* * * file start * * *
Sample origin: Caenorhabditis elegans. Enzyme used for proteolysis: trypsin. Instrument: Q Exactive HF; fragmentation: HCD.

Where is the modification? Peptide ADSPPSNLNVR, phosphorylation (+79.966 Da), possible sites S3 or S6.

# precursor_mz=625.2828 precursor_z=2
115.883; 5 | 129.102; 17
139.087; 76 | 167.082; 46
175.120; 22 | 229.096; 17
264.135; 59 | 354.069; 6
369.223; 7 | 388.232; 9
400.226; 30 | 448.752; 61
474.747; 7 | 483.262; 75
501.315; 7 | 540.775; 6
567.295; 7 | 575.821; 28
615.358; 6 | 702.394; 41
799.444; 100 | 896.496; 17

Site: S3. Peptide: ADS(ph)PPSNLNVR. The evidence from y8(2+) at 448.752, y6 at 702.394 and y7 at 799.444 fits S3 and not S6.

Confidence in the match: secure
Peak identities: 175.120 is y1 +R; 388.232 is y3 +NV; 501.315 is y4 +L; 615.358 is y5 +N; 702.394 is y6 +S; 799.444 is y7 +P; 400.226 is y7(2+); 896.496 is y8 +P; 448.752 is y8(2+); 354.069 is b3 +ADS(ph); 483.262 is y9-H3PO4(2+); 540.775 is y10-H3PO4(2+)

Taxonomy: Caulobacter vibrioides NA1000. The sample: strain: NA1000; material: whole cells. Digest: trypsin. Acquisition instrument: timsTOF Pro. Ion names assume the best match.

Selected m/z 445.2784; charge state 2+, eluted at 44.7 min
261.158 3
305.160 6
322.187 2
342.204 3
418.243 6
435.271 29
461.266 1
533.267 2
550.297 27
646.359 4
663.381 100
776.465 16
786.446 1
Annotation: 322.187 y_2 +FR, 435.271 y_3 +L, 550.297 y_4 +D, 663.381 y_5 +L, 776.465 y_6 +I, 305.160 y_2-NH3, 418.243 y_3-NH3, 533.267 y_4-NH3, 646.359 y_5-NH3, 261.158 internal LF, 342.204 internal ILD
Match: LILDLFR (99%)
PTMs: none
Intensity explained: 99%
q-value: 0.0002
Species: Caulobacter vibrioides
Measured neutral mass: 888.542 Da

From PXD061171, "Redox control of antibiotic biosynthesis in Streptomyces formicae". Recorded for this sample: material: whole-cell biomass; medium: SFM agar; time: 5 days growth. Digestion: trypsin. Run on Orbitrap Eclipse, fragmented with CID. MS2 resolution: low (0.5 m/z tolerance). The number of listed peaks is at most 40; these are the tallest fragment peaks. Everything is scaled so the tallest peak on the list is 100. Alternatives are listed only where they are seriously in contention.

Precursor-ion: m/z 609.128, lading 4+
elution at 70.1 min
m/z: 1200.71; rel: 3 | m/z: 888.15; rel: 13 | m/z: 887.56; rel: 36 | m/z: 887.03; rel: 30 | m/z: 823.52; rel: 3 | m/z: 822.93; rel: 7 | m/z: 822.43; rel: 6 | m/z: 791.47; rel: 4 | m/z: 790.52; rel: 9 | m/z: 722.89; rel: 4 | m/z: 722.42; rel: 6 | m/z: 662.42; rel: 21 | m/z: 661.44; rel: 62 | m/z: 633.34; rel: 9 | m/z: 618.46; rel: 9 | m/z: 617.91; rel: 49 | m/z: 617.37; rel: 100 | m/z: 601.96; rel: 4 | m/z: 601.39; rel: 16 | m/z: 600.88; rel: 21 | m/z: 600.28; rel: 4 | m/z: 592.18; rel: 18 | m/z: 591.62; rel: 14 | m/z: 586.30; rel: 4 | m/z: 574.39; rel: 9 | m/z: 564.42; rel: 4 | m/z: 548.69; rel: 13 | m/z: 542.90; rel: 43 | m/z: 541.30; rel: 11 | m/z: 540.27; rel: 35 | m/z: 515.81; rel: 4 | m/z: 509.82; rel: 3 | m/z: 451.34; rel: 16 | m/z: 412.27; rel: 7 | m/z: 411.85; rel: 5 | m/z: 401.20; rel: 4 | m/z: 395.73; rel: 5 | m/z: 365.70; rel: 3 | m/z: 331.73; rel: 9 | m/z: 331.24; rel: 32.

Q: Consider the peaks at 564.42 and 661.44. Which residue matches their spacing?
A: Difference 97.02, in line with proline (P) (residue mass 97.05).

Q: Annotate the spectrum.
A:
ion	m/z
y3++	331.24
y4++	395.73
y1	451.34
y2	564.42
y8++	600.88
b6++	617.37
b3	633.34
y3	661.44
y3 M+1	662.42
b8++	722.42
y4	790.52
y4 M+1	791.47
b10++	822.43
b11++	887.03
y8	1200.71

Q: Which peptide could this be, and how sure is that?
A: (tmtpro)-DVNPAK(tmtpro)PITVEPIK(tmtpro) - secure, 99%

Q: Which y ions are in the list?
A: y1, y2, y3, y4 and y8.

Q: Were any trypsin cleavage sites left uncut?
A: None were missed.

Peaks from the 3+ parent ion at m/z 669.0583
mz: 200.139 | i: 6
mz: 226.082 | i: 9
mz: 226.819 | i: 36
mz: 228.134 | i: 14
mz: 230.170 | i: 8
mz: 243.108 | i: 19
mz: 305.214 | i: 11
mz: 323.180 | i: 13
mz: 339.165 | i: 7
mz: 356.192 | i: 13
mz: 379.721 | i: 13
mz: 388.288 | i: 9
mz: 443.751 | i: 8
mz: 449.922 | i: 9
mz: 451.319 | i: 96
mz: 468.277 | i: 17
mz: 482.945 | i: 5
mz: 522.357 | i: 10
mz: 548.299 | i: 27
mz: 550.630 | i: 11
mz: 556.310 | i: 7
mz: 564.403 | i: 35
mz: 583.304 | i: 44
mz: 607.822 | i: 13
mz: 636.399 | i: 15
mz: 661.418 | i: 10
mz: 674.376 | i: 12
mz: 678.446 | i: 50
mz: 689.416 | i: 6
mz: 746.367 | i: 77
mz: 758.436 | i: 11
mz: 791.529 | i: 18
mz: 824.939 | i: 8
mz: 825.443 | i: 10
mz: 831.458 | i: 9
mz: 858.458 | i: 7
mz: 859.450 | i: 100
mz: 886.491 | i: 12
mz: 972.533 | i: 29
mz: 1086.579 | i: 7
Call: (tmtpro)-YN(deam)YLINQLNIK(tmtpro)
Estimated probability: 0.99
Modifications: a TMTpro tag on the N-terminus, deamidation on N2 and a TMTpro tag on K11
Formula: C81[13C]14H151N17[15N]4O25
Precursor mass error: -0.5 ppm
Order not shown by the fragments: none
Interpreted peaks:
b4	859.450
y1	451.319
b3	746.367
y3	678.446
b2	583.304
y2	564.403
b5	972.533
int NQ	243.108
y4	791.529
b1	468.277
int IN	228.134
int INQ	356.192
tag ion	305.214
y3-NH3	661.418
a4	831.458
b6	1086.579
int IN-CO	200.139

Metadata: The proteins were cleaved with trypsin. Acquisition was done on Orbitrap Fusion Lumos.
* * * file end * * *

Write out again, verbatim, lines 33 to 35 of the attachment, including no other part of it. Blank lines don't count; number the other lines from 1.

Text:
Annotation: 322.187 y_2 +FR, 435.271 y_3 +L, 550.297 y_4 +D, 663.381 y_5 +L, 776.465 y_6 +I, 305.160 y_2-NH3, 418.243 y_3-NH3, 533.267 y_4-NH3, 646.359 y_5-NH3, 261.158 internal LF, 342.204 internal ILD
Match: LILDLFR (99%)
PTMs: none